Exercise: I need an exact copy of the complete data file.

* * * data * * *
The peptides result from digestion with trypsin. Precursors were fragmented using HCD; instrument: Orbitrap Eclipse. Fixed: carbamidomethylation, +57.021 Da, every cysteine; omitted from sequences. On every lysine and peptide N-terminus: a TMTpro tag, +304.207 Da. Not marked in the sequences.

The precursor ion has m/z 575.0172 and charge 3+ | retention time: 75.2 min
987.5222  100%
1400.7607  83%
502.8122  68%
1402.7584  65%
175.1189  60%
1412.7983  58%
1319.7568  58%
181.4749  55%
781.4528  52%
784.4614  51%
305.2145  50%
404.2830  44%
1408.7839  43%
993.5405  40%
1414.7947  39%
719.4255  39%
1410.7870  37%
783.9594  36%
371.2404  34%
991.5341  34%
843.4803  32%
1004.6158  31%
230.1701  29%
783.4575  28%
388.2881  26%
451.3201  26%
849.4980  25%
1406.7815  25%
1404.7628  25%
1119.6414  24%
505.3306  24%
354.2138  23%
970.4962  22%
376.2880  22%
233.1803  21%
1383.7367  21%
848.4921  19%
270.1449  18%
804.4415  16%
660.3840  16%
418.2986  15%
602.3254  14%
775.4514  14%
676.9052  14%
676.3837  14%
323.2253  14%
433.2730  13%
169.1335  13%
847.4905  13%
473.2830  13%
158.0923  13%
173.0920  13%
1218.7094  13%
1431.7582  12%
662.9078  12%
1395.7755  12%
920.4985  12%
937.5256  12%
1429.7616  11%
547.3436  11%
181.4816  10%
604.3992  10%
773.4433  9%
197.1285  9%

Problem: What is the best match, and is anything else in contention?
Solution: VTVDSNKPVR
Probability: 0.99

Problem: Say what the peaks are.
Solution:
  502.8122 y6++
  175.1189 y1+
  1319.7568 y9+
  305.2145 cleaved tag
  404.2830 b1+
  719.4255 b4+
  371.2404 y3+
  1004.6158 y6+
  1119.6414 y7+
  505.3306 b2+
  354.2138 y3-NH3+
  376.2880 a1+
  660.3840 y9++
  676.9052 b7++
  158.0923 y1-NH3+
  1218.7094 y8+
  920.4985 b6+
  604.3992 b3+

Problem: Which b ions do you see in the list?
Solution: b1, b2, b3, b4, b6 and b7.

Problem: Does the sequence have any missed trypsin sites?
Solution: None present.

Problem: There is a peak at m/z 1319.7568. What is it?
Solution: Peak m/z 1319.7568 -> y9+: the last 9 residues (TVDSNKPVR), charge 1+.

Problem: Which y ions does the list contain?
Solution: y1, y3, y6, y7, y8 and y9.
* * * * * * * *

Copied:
The peptides result from digestion with trypsin. Precursors were fragmented using HCD; instrument: Orbitrap Eclipse. Fixed: carbamidomethylation, +57.021 Da, every cysteine; omitted from sequences. On every lysine and peptide N-terminus: a TMTpro tag, +304.207 Da. Not marked in the sequences.

The precursor ion has m/z 575.0172 and charge 3+ | retention time: 75.2 min
987.5222  100%
1400.7607  83%
502.8122  68%
1402.7584  65%
175.1189  60%
1412.7983  58%
1319.7568  58%
181.4749  55%
781.4528  52%
784.4614  51%
305.2145  50%
404.2830  44%
1408.7839  43%
993.5405  40%
1414.7947  39%
719.4255  39%
1410.7870  37%
783.9594  36%
371.2404  34%
991.5341  34%
843.4803  32%
1004.6158  31%
230.1701  29%
783.4575  28%
388.2881  26%
451.3201  26%
849.4980  25%
1406.7815  25%
1404.7628  25%
1119.6414  24%
505.3306  24%
354.2138  23%
970.4962  22%
376.2880  22%
233.1803  21%
1383.7367  21%
848.4921  19%
270.1449  18%
804.4415  16%
660.3840  16%
418.2986  15%
602.3254  14%
775.4514  14%
676.9052  14%
676.3837  14%
323.2253  14%
433.2730  13%
169.1335  13%
847.4905  13%
473.2830  13%
158.0923  13%
173.0920  13%
1218.7094  13%
1431.7582  12%
662.9078  12%
1395.7755  12%
920.4985  12%
937.5256  12%
1429.7616  11%
547.3436  11%
181.4816  10%
604.3992  10%
773.4433  9%
197.1285  9%

Problem: What is the best match, and is anything else in contention?
Solution: VTVDSNKPVR
Probability: 0.99

Problem: Say what the peaks are.
Solution:
  502.8122 y6++
  175.1189 y1+
  1319.7568 y9+
  305.2145 cleaved tag
  404.2830 b1+
  719.4255 b4+
  371.2404 y3+
  1004.6158 y6+
  1119.6414 y7+
  505.3306 b2+
  354.2138 y3-NH3+
  376.2880 a1+
  660.3840 y9++
  676.9052 b7++
  158.0923 y1-NH3+
  1218.7094 y8+
  920.4985 b6+
  604.3992 b3+

Problem: Which b ions do you see in the list?
Solution: b1, b2, b3, b4, b6 and b7.

Problem: Does the sequence have any missed trypsin sites?
Solution: None present.

Problem: There is a peak at m/z 1319.7568. What is it?
Solution: Peak m/z 1319.7568 -> y9+: the last 9 residues (TVDSNKPVR), charge 1+.

Problem: Which y ions does the list contain?
Solution: y1, y3, y6, y7, y8 and y9.